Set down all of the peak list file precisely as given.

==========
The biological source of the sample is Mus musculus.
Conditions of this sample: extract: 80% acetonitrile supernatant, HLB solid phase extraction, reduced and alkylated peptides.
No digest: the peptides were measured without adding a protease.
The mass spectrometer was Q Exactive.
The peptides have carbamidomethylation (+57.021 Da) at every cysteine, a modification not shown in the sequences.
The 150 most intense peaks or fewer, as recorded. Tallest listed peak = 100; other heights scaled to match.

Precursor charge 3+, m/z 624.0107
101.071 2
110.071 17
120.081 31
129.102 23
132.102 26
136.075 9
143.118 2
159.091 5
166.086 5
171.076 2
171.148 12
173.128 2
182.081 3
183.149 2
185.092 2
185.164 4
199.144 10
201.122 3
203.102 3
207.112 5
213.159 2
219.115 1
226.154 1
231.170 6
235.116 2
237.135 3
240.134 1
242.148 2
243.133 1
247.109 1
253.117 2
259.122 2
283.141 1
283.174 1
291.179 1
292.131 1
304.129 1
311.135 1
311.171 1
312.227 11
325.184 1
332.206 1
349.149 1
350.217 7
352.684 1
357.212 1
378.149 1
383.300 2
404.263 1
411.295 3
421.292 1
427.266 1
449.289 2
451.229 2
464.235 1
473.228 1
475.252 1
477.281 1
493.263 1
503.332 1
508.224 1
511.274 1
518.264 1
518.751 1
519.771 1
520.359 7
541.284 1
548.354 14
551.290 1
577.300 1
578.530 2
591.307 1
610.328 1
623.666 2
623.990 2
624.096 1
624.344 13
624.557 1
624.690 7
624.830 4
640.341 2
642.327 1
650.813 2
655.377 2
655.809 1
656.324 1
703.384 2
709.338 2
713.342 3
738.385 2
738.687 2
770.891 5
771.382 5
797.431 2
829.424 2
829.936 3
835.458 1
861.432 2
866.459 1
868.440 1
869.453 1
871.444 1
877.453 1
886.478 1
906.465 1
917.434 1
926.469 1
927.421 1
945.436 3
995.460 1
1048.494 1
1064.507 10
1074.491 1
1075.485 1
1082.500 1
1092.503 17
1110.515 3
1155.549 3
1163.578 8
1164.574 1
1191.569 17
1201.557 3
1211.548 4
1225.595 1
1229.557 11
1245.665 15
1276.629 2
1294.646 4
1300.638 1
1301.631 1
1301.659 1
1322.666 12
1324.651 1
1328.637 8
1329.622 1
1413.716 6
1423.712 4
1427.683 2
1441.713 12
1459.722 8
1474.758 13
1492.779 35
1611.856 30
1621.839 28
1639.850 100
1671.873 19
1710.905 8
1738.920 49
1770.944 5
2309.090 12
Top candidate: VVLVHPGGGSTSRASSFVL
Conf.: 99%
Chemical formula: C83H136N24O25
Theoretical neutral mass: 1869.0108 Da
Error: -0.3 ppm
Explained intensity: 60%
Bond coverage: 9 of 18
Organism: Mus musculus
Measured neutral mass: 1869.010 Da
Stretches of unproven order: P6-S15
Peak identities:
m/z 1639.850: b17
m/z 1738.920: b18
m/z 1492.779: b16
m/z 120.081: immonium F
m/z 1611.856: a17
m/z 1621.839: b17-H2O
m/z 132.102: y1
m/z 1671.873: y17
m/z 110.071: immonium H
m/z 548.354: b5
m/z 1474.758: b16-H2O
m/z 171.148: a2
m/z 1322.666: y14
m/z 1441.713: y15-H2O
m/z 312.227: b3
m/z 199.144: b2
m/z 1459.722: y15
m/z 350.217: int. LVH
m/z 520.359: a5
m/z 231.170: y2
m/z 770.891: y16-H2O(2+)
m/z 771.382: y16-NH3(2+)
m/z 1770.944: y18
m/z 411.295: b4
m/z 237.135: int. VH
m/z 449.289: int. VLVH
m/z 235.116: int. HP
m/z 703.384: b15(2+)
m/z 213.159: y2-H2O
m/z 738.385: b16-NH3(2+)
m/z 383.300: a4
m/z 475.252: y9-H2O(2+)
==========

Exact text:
The biological source of the sample is Mus musculus.
Conditions of this sample: extract: 80% acetonitrile supernatant, HLB solid phase extraction, reduced and alkylated peptides.
No digest: the peptides were measured without adding a protease.
The mass spectrometer was Q Exactive.
The peptides have carbamidomethylation (+57.021 Da) at every cysteine, a modification not shown in the sequences.
The 150 most intense peaks or fewer, as recorded. Tallest listed peak = 100; other heights scaled to match.

Precursor charge 3+, m/z 624.0107
101.071 2
110.071 17
120.081 31
129.102 23
132.102 26
136.075 9
143.118 2
159.091 5
166.086 5
171.076 2
171.148 12
173.128 2
182.081 3
183.149 2
185.092 2
185.164 4
199.144 10
201.122 3
203.102 3
207.112 5
213.159 2
219.115 1
226.154 1
231.170 6
235.116 2
237.135 3
240.134 1
242.148 2
243.133 1
247.109 1
253.117 2
259.122 2
283.141 1
283.174 1
291.179 1
292.131 1
304.129 1
311.135 1
311.171 1
312.227 11
325.184 1
332.206 1
349.149 1
350.217 7
352.684 1
357.212 1
378.149 1
383.300 2
404.263 1
411.295 3
421.292 1
427.266 1
449.289 2
451.229 2
464.235 1
473.228 1
475.252 1
477.281 1
493.263 1
503.332 1
508.224 1
511.274 1
518.264 1
518.751 1
519.771 1
520.359 7
541.284 1
548.354 14
551.290 1
577.300 1
578.530 2
591.307 1
610.328 1
623.666 2
623.990 2
624.096 1
624.344 13
624.557 1
624.690 7
624.830 4
640.341 2
642.327 1
650.813 2
655.377 2
655.809 1
656.324 1
703.384 2
709.338 2
713.342 3
738.385 2
738.687 2
770.891 5
771.382 5
797.431 2
829.424 2
829.936 3
835.458 1
861.432 2
866.459 1
868.440 1
869.453 1
871.444 1
877.453 1
886.478 1
906.465 1
917.434 1
926.469 1
927.421 1
945.436 3
995.460 1
1048.494 1
1064.507 10
1074.491 1
1075.485 1
1082.500 1
1092.503 17
1110.515 3
1155.549 3
1163.578 8
1164.574 1
1191.569 17
1201.557 3
1211.548 4
1225.595 1
1229.557 11
1245.665 15
1276.629 2
1294.646 4
1300.638 1
1301.631 1
1301.659 1
1322.666 12
1324.651 1
1328.637 8
1329.622 1
1413.716 6
1423.712 4
1427.683 2
1441.713 12
1459.722 8
1474.758 13
1492.779 35
1611.856 30
1621.839 28
1639.850 100
1671.873 19
1710.905 8
1738.920 49
1770.944 5
2309.090 12
Top candidate: VVLVHPGGGSTSRASSFVL
Conf.: 99%
Chemical formula: C83H136N24O25
Theoretical neutral mass: 1869.0108 Da
Error: -0.3 ppm
Explained intensity: 60%
Bond coverage: 9 of 18
Organism: Mus musculus
Measured neutral mass: 1869.010 Da
Stretches of unproven order: P6-S15
Peak identities:
m/z 1639.850: b17
m/z 1738.920: b18
m/z 1492.779: b16
m/z 120.081: immonium F
m/z 1611.856: a17
m/z 1621.839: b17-H2O
m/z 132.102: y1
m/z 1671.873: y17
m/z 110.071: immonium H
m/z 548.354: b5
m/z 1474.758: b16-H2O
m/z 171.148: a2
m/z 1322.666: y14
m/z 1441.713: y15-H2O
m/z 312.227: b3
m/z 199.144: b2
m/z 1459.722: y15
m/z 350.217: int. LVH
m/z 520.359: a5
m/z 231.170: y2
m/z 770.891: y16-H2O(2+)
m/z 771.382: y16-NH3(2+)
m/z 1770.944: y18
m/z 411.295: b4
m/z 237.135: int. VH
m/z 449.289: int. VLVH
m/z 235.116: int. HP
m/z 703.384: b15(2+)
m/z 213.159: y2-H2O
m/z 738.385: b16-NH3(2+)
m/z 383.300: a4
m/z 475.252: y9-H2O(2+)